Monthly Archives: March 2013

Quick and Dirty vSphere Cluster Sizer

This is just a quick calculator tool I whipped up for sizing up a vSphere cluster, assuming your requirements are based on core counts and RAM. At least, this is one of the more frequently used sizing methods I’ve seen for new application / project deployments, so hopefully this will make life easier if you have to do such calculations.


Cluster Requirements

  • Required Number of Cores: You probably already have a table of app VMs and their core count requirements, so this will be a total of the number of cores required within the cluster
  • Required RAM (GB): Same as the above, but for RAM
  • Utilization Ceiling (%) Before Redundancy: What is the maximum utilization allowed for the base cluster, without considering redundancy. Allows for possible growth, burst, and overhead. Preferably remain below 80%.
  • Total Number of Cores: Total number of CPU cores after taking into account the Utilization Ceiling. Calculated using Required Number of Cores / Utilization Ceiling * 100
  • Total RAM (GB): Total amount of RAM after taking into account the Utilization Ceiling. Calculated using Required RAM / Utilization Ceiling * 100
  • Redundant Systems (n+x): Additional number of hosts to add into a cluster for redundancy for HA during failover scenarios. This is the number of host outages the cluster can sustain, before cluster capacity drops below either the Total Number of Cores or Total RAM specified above.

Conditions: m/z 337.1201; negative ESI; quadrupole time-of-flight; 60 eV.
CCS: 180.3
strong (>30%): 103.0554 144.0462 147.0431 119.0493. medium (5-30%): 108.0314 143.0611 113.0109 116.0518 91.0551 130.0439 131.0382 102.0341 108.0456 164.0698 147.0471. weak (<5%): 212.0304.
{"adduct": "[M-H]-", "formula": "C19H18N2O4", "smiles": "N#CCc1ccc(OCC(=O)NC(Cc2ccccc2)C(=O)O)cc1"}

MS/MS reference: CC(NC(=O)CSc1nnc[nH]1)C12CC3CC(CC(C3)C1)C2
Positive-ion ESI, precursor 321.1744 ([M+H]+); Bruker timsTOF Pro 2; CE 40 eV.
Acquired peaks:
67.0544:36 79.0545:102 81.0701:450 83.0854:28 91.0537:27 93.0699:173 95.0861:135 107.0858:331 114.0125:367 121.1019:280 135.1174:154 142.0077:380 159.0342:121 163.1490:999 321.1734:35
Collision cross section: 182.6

Host Configuration

  • Number of Sockets: Number of sockets within a single physical host
  • Cores / CPU or Socket: Number of cores within each processor
  • RAM (GB): Amount of RAM to be configured

Within the example, I’ve configured it for an average Sandy Bridge 2 Socket server with balanced memory at 192GB (2x 4 memory channels of each CPU => 24GB spread evenly to each memory channel)

Cluster Specification

  • Minimum number of hosts required: Minimum number of hosts required, defined by number of cores or RAM required, whichever is higher.
  • Hosts required for redundancy: Number of hosts required after the addition of redundant hosts for failover scenarios.

You can download the Quick and Dirty vSphere Cluster Sizer here. This program is provided as-is, without any guarantees/warranties, so do use it responsibly and be sure that you counter-check its results. It’s a tool for convenience, so feedback is always welcome on how to enhance the features!

“Late” Breakfast at Food for Thought, Singapore Botanical Gardens

Waking up late on Saturday means not having many options for breakfast, especially when it’s already afternoon.

Luckily, after googling around a bit, the missus and I found Food for Thought at the Singapore Botanical Gardens which serves breakfast all day.

It’s situated near the Tanglin entrance to the Gardens. The taxi driver took us to the wrong gate, so we had a good 15 minutes walk from the Naseem gate back to the to the Botany Center where the eatery was. Nothing like getting lost to work up an appetite!

It’s certainly a very peaceful and relaxing place, and the food did not disappoint. We ordered bangers and mash for two, and it was actually pretty nicely done. Very flavorful and juicy spiral pork sausages and chicken sausage. The creamy mashed potato complemented the meat quite well.


The orange juice was exceedingly sour though, so we’ll probably ask for something else next time.